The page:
Noah (Russell Crowe), a descendent of Seth and a man of faith and of the earth, is living a happy but isolated life with his wife Naameh (Jennifer Connelly) and three sons, Ham (Logan Lerman), Shem (Douglas Booth) and Japheth (Leo Carroll). One day, he receives a vision of death by flood. Noah travels to confer with his grandfather, Methuselah (Anthony Hopkins) where he is given a clearer vision that depicts the catastrophic end of the world through a torrent of flood waters. He must build an ark to house pairs of every animal and his family while the rest of humanity is destroyed in the cataclysm. Noah, his wife and children, along with a young infertile girl named Ila (Emma Watson), begin the building process, using the harvest of a “magical” seed and assisted by “the watchers,” fallen angels encased in stone who blame man for their imprisonment but who regard Noah as good, and seek salvation through their work with him. As construction continues, the group is Tubal-cain (Ray Winstone), who plans to take the ark and save the world from destruction.
Noah is actually a very short story in the bible, so creative license is a given. However, Aronofsky doesn’t stray too far from the core story. He and co-writer Ari Handel (The Fountain) have created a world clearly based on the biblical story of Noah, while filling in gaps that even some theologian’s acknowledge. Aronofsky portrays man as all but gone, and Noah’s family must suffer the consequences of being left behind.
Russell Crowe gives his best performance in years as the chosen one; nearly driven insane trying to do the job of the Creator. He is so riveting, it’s nearly impossible to imagine anyone else in the role. His transformation from loving husband and father to zealot is simply awe-inspiring. Crowe and Jennifer Connelly once again play husband and wife as they did in A Beautiful Mind, and once again, their chemistry is palpable. One hopes we don’t have to wait over a decade for their next film pairing. Here, Connelly loves Naameh balances out Crowe’s highly intense Noah.
As good as Anthony Hopkins can be, Crowe’s unrelenting intensity overpowers Hopkins’ performance as the wise, old warrior, though he does a fine job. Ray Winstone’s Tubal-Cain is a proud descendent of the one who helped bring about most of this chaos. Cain wonders why he wasn’t chosen to serve in Noah’s capacity instead.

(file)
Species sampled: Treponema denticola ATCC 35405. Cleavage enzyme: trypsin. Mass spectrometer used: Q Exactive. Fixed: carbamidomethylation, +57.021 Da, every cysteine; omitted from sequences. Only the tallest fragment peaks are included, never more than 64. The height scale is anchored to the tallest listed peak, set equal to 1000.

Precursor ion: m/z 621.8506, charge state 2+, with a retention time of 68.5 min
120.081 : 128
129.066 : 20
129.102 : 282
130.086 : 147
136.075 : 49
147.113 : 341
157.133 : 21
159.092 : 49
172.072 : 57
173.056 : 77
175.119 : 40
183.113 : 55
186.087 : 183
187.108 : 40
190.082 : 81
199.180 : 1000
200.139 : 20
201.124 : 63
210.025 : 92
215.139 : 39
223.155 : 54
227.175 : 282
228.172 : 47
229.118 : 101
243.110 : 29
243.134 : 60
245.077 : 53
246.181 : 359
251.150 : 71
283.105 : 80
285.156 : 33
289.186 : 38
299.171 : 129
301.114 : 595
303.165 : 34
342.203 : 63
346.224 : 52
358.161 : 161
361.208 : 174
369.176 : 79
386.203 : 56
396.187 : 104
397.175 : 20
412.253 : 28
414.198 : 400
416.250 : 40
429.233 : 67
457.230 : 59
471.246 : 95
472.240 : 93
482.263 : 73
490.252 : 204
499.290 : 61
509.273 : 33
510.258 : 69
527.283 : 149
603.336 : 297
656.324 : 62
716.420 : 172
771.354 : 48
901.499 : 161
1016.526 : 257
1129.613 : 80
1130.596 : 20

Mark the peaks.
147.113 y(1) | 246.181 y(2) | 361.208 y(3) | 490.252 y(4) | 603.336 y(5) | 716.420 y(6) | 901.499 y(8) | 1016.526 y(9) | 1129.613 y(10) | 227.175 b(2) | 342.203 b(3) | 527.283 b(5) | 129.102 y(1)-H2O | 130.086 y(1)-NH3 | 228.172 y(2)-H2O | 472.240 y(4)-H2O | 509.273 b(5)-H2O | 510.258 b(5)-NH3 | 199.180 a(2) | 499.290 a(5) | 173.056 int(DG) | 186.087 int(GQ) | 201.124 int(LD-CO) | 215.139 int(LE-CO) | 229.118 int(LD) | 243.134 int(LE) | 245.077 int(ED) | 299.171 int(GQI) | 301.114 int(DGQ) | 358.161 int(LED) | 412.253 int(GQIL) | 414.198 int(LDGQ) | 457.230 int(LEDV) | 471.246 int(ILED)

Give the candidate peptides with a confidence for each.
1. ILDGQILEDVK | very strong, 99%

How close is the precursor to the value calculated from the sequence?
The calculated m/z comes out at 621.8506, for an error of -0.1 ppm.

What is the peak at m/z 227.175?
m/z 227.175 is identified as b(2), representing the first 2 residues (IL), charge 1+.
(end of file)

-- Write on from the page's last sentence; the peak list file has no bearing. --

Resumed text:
The amazing special effects are just as important as any character. Aronofsky used fast motion in showing the history of man, and CG to show the devastation of the flood. If the story itself doesn’t grab you, the special effects are pretty amazing.
Presented in the 1.85:1 aspect ratio, Paramount has given Noah a fabulous 1080p transfer. Detail is rich and amazingly clear throughout. The transfer is truly reference quality stuff; watching at home truly replicates the theater experience. Everything about it—CG, the Ark—looks awesome.
The DTS-HD Master Audio 7.1 mix matches the visuals, offering a tremendous aural experience that will blow you away during the flood. This is reference quality material as well.
English, English SDH, French, Spanish, and Portuguese subtitles are included.
The following extras are available:
- Iceland: Extreme Beauty (HD, 20:40): A discussion of the benefits of shooting in Iceland, the land’s natural beauty, difficult terrain access and the physical challenges of shooting on the location, the difficulties in forecasting and working around local weather, etc. Includes a good amount of behind-the-scenes footage.
- The Ark Exterior: A Battle for 300 Cubits (HD, 19:46): An examination of the additional location scouting and creating a Biblically accurate ark. It also takes a close look at rainmakers on the set and the process of shooting certain scenes. Includes a good amount of behind-the-scenes footage.
- The Ark Interior: Animals Two by Two (HD, 19:55): A detailed look at the ark interior set, the location in which it was built, the construction, shooting within the space, the Biblical story’s dark themes and dramatizing them, the Biblical description of Noah, and more. As with the other pieces, it includes a good amount of behind-the-scenes footage.
- DVD of the film.
- UV/iTunes Digital Copy codes are included in the case.
Based on the Booker Prize-winning novel by Kazuo Ishiguro, T...
Adapted from the novel by the same name by Philip Roth, Indi...
Based on the 1910 E.M. Forester novel of the same name, Howa...
Based on Dave Eggers’ novel of the same name, The Circle rai...